How we cite our quotes:
Kino lay as rigid as the tree limb. He barely breathed, and his eyes went to the place where he had swept out the track. Even the sweeping might be a message to the trackers. He knew these inland hunters. In a country where there was little game they managed to live because of their ability to hunt, and they were hunting him. They scuttled over the ground like animals and found a sign and crouched over it while the horseman waited. (6.29)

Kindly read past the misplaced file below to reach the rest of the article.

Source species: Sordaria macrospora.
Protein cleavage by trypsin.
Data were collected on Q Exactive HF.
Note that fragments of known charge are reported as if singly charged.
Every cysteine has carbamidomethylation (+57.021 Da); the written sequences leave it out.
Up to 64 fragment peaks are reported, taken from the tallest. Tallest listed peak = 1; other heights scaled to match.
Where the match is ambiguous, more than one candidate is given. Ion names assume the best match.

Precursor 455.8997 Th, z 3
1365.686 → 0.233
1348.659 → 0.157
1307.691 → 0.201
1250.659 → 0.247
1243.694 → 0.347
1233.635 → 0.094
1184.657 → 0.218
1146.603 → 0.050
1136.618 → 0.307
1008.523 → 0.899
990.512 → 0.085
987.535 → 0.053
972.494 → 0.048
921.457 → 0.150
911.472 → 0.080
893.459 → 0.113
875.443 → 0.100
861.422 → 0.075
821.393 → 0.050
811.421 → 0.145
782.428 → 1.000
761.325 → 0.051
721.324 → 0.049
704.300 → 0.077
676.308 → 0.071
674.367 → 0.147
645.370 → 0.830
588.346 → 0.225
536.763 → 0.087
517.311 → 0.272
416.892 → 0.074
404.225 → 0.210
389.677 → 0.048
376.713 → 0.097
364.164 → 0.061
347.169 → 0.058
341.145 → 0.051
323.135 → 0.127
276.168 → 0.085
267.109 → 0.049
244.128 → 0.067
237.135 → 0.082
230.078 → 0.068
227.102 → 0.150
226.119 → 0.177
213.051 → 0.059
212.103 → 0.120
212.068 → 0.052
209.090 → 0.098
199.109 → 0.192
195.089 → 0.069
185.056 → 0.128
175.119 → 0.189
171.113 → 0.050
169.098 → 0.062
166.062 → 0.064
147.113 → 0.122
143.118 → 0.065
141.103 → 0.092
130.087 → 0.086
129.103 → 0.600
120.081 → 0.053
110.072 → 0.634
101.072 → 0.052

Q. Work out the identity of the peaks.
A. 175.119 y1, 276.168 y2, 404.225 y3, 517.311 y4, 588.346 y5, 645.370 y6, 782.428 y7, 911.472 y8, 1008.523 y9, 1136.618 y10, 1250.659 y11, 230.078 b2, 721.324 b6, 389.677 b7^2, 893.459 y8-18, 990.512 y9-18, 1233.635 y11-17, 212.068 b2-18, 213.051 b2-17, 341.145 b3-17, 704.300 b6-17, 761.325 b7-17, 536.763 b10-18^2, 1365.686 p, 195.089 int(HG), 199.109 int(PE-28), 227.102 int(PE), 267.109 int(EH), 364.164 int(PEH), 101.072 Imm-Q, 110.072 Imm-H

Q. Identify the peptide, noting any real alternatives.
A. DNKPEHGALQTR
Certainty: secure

The trackers are animals not only in their movements and actions, but in their motives – they have no regard for Kino’s humanity. Kino responds in kind by regarding them as animals too.
The people say that the two seemed to be removed from human experience; that they had gone through pain and had come out on the other side; that there was almost a magical protection about them. (6.100)
This is an incredibly interesting line. Have Juana and Kino become less human because they’ve experienced suffering? Or does being "removed from human experience" simply mean that they are now privy to perspective, to emotional distance from suffering?